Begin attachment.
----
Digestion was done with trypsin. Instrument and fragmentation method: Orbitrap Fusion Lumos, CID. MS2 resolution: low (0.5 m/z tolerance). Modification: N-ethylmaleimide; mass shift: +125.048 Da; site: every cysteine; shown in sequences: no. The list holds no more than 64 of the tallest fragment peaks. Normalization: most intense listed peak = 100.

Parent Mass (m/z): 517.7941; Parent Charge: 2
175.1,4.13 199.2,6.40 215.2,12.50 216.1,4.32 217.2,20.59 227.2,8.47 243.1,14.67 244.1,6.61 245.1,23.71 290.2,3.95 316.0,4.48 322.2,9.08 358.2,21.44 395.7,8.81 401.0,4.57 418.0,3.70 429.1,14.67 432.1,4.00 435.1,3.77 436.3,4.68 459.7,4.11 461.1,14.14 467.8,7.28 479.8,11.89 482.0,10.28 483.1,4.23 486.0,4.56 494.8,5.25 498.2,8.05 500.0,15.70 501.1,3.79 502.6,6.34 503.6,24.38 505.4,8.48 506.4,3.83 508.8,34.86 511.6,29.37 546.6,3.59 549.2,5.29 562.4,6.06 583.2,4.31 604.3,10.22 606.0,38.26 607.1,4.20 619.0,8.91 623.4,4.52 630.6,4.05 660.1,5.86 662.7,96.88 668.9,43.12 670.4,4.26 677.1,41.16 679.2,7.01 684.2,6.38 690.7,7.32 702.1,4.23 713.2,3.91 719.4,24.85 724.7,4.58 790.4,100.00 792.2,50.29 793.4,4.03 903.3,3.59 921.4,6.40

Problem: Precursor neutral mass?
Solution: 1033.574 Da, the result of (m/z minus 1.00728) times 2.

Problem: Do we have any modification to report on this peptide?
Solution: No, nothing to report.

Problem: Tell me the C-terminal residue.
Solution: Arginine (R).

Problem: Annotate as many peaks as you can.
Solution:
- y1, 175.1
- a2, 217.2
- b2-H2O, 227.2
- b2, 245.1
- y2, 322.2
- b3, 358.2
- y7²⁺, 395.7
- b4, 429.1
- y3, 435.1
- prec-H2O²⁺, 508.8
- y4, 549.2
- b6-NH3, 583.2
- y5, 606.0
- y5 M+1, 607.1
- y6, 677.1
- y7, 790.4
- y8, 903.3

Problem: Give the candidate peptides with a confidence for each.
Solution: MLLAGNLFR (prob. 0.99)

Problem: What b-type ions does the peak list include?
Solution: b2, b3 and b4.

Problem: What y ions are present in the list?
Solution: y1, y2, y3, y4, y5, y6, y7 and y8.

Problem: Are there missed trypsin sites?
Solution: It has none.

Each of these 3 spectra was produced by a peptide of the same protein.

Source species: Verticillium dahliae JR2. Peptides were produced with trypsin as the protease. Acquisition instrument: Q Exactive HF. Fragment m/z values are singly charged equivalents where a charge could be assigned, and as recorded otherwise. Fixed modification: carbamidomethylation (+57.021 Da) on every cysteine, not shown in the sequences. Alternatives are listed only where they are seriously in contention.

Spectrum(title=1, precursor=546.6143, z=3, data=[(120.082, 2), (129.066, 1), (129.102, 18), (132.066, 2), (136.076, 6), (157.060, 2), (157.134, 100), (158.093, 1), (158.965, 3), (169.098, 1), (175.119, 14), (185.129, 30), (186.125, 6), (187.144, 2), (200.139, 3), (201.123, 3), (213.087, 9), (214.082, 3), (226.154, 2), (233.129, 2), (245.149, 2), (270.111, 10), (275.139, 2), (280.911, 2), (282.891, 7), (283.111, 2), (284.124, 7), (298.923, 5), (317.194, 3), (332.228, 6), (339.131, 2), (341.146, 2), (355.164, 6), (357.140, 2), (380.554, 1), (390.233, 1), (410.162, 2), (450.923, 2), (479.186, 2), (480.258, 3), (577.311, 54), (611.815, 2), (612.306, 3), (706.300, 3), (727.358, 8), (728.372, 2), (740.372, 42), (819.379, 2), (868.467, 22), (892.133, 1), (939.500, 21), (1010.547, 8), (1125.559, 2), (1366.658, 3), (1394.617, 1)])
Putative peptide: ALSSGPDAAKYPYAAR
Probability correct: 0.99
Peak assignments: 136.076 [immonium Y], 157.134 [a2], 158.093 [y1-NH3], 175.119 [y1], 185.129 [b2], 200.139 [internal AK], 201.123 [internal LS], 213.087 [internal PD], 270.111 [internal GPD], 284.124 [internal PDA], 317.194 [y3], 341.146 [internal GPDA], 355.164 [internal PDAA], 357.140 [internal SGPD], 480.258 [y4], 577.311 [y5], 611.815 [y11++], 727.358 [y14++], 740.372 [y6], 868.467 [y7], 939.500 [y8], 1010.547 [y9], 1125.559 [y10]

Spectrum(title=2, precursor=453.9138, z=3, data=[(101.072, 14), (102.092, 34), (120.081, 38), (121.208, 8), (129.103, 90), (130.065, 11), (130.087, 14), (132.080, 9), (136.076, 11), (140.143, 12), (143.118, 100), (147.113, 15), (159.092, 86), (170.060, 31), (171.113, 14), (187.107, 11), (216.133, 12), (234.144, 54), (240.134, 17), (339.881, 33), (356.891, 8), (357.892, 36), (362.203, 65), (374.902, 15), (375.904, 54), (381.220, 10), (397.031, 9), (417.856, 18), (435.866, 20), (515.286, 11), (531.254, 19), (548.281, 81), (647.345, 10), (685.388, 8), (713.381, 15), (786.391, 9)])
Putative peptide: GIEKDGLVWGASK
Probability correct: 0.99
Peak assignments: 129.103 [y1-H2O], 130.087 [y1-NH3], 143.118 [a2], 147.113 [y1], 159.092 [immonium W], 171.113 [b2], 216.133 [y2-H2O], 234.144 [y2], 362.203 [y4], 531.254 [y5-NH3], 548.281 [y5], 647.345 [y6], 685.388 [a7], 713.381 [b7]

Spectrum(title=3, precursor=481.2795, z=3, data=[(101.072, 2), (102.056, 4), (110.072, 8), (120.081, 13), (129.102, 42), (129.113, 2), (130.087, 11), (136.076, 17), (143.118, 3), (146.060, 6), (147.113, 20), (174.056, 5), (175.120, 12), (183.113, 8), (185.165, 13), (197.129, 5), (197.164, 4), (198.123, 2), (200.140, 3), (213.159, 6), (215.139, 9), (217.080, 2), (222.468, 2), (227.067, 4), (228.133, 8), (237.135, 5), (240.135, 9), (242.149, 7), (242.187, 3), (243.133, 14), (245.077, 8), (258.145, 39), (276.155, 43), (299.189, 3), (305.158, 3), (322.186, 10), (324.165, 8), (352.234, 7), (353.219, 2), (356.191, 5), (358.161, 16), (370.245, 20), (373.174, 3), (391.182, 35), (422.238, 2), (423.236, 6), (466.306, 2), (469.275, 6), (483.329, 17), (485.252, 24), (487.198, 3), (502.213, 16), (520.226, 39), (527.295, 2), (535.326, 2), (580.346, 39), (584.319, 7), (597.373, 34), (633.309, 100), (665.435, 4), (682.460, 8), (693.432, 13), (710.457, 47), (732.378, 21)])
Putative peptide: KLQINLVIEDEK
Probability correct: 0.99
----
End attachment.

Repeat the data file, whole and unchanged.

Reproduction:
Digestion was done with trypsin. Instrument and fragmentation method: Orbitrap Fusion Lumos, CID. MS2 resolution: low (0.5 m/z tolerance). Modification: N-ethylmaleimide; mass shift: +125.048 Da; site: every cysteine; shown in sequences: no. The list holds no more than 64 of the tallest fragment peaks. Normalization: most intense listed peak = 100.

Parent Mass (m/z): 517.7941; Parent Charge: 2
175.1,4.13 199.2,6.40 215.2,12.50 216.1,4.32 217.2,20.59 227.2,8.47 243.1,14.67 244.1,6.61 245.1,23.71 290.2,3.95 316.0,4.48 322.2,9.08 358.2,21.44 395.7,8.81 401.0,4.57 418.0,3.70 429.1,14.67 432.1,4.00 435.1,3.77 436.3,4.68 459.7,4.11 461.1,14.14 467.8,7.28 479.8,11.89 482.0,10.28 483.1,4.23 486.0,4.56 494.8,5.25 498.2,8.05 500.0,15.70 501.1,3.79 502.6,6.34 503.6,24.38 505.4,8.48 506.4,3.83 508.8,34.86 511.6,29.37 546.6,3.59 549.2,5.29 562.4,6.06 583.2,4.31 604.3,10.22 606.0,38.26 607.1,4.20 619.0,8.91 623.4,4.52 630.6,4.05 660.1,5.86 662.7,96.88 668.9,43.12 670.4,4.26 677.1,41.16 679.2,7.01 684.2,6.38 690.7,7.32 702.1,4.23 713.2,3.91 719.4,24.85 724.7,4.58 790.4,100.00 792.2,50.29 793.4,4.03 903.3,3.59 921.4,6.40

Problem: Precursor neutral mass?
Solution: 1033.574 Da, the result of (m/z minus 1.00728) times 2.

Problem: Do we have any modification to report on this peptide?
Solution: No, nothing to report.

Problem: Tell me the C-terminal residue.
Solution: Arginine (R).

Problem: Annotate as many peaks as you can.
Solution:
- y1, 175.1
- a2, 217.2
- b2-H2O, 227.2
- b2, 245.1
- y2, 322.2
- b3, 358.2
- y7²⁺, 395.7
- b4, 429.1
- y3, 435.1
- prec-H2O²⁺, 508.8
- y4, 549.2
- b6-NH3, 583.2
- y5, 606.0
- y5 M+1, 607.1
- y6, 677.1
- y7, 790.4
- y8, 903.3

Problem: Give the candidate peptides with a confidence for each.
Solution: MLLAGNLFR (prob. 0.99)

Problem: What b-type ions does the peak list include?
Solution: b2, b3 and b4.

Problem: What y ions are present in the list?
Solution: y1, y2, y3, y4, y5, y6, y7 and y8.

Problem: Are there missed trypsin sites?
Solution: It has none.

Each of these 3 spectra was produced by a peptide of the same protein.

Source species: Verticillium dahliae JR2. Peptides were produced with trypsin as the protease. Acquisition instrument: Q Exactive HF. Fragment m/z values are singly charged equivalents where a charge could be assigned, and as recorded otherwise. Fixed modification: carbamidomethylation (+57.021 Da) on every cysteine, not shown in the sequences. Alternatives are listed only where they are seriously in contention.

Spectrum(title=1, precursor=546.6143, z=3, data=[(120.082, 2), (129.066, 1), (129.102, 18), (132.066, 2), (136.076, 6), (157.060, 2), (157.134, 100), (158.093, 1), (158.965, 3), (169.098, 1), (175.119, 14), (185.129, 30), (186.125, 6), (187.144, 2), (200.139, 3), (201.123, 3), (213.087, 9), (214.082, 3), (226.154, 2), (233.129, 2), (245.149, 2), (270.111, 10), (275.139, 2), (280.911, 2), (282.891, 7), (283.111, 2), (284.124, 7), (298.923, 5), (317.194, 3), (332.228, 6), (339.131, 2), (341.146, 2), (355.164, 6), (357.140, 2), (380.554, 1), (390.233, 1), (410.162, 2), (450.923, 2), (479.186, 2), (480.258, 3), (577.311, 54), (611.815, 2), (612.306, 3), (706.300, 3), (727.358, 8), (728.372, 2), (740.372, 42), (819.379, 2), (868.467, 22), (892.133, 1), (939.500, 21), (1010.547, 8), (1125.559, 2), (1366.658, 3), (1394.617, 1)])
Putative peptide: ALSSGPDAAKYPYAAR
Probability correct: 0.99
Peak assignments: 136.076 [immonium Y], 157.134 [a2], 158.093 [y1-NH3], 175.119 [y1], 185.129 [b2], 200.139 [internal AK], 201.123 [internal LS], 213.087 [internal PD], 270.111 [internal GPD], 284.124 [internal PDA], 317.194 [y3], 341.146 [internal GPDA], 355.164 [internal PDAA], 357.140 [internal SGPD], 480.258 [y4], 577.311 [y5], 611.815 [y11++], 727.358 [y14++], 740.372 [y6], 868.467 [y7], 939.500 [y8], 1010.547 [y9], 1125.559 [y10]

Spectrum(title=2, precursor=453.9138, z=3, data=[(101.072, 14), (102.092, 34), (120.081, 38), (121.208, 8), (129.103, 90), (130.065, 11), (130.087, 14), (132.080, 9), (136.076, 11), (140.143, 12), (143.118, 100), (147.113, 15), (159.092, 86), (170.060, 31), (171.113, 14), (187.107, 11), (216.133, 12), (234.144, 54), (240.134, 17), (339.881, 33), (356.891, 8), (357.892, 36), (362.203, 65), (374.902, 15), (375.904, 54), (381.220, 10), (397.031, 9), (417.856, 18), (435.866, 20), (515.286, 11), (531.254, 19), (548.281, 81), (647.345, 10), (685.388, 8), (713.381, 15), (786.391, 9)])
Putative peptide: GIEKDGLVWGASK
Probability correct: 0.99
Peak assignments: 129.103 [y1-H2O], 130.087 [y1-NH3], 143.118 [a2], 147.113 [y1], 159.092 [immonium W], 171.113 [b2], 216.133 [y2-H2O], 234.144 [y2], 362.203 [y4], 531.254 [y5-NH3], 548.281 [y5], 647.345 [y6], 685.388 [a7], 713.381 [b7]

Spectrum(title=3, precursor=481.2795, z=3, data=[(101.072, 2), (102.056, 4), (110.072, 8), (120.081, 13), (129.102, 42), (129.113, 2), (130.087, 11), (136.076, 17), (143.118, 3), (146.060, 6), (147.113, 20), (174.056, 5), (175.120, 12), (183.113, 8), (185.165, 13), (197.129, 5), (197.164, 4), (198.123, 2), (200.140, 3), (213.159, 6), (215.139, 9), (217.080, 2), (222.468, 2), (227.067, 4), (228.133, 8), (237.135, 5), (240.135, 9), (242.149, 7), (242.187, 3), (243.133, 14), (245.077, 8), (258.145, 39), (276.155, 43), (299.189, 3), (305.158, 3), (322.186, 10), (324.165, 8), (352.234, 7), (353.219, 2), (356.191, 5), (358.161, 16), (370.245, 20), (373.174, 3), (391.182, 35), (422.238, 2), (423.236, 6), (466.306, 2), (469.275, 6), (483.329, 17), (485.252, 24), (487.198, 3), (502.213, 16), (520.226, 39), (527.295, 2), (535.326, 2), (580.346, 39), (584.319, 7), (597.373, 34), (633.309, 100), (665.435, 4), (682.460, 8), (693.432, 13), (710.457, 47), (732.378, 21)])
Putative peptide: KLQINLVIEDEK
Probability correct: 0.99